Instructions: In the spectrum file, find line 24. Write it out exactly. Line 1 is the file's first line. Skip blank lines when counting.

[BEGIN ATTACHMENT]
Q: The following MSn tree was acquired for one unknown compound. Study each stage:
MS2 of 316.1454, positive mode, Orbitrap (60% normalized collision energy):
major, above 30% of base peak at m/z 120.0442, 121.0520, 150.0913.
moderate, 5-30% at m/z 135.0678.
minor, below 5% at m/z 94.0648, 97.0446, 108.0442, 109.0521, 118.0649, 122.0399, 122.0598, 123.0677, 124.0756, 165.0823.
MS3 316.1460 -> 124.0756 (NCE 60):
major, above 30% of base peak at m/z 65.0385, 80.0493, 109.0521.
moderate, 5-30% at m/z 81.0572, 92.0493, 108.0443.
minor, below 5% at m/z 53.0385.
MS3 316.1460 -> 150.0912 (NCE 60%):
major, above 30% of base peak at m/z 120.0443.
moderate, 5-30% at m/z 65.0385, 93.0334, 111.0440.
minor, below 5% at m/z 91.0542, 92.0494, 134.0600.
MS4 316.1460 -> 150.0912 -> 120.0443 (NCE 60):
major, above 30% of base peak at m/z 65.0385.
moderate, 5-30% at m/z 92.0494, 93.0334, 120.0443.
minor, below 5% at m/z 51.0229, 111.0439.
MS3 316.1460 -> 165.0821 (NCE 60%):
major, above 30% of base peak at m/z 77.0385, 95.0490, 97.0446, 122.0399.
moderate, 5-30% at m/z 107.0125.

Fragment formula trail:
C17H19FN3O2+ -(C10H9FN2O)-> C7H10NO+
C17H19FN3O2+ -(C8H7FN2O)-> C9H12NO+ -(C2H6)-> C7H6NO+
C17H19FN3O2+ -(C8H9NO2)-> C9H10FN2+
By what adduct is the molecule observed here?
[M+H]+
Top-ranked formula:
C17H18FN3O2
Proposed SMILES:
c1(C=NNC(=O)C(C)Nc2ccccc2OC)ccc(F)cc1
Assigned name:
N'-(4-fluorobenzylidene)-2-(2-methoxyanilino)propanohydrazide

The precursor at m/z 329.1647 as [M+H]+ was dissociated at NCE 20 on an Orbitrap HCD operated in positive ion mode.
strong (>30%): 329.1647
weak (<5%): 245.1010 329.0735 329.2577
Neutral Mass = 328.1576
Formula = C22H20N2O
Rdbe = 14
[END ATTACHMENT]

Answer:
C17H19FN3O2+ -(C8H9NO2)-> C9H10FN2+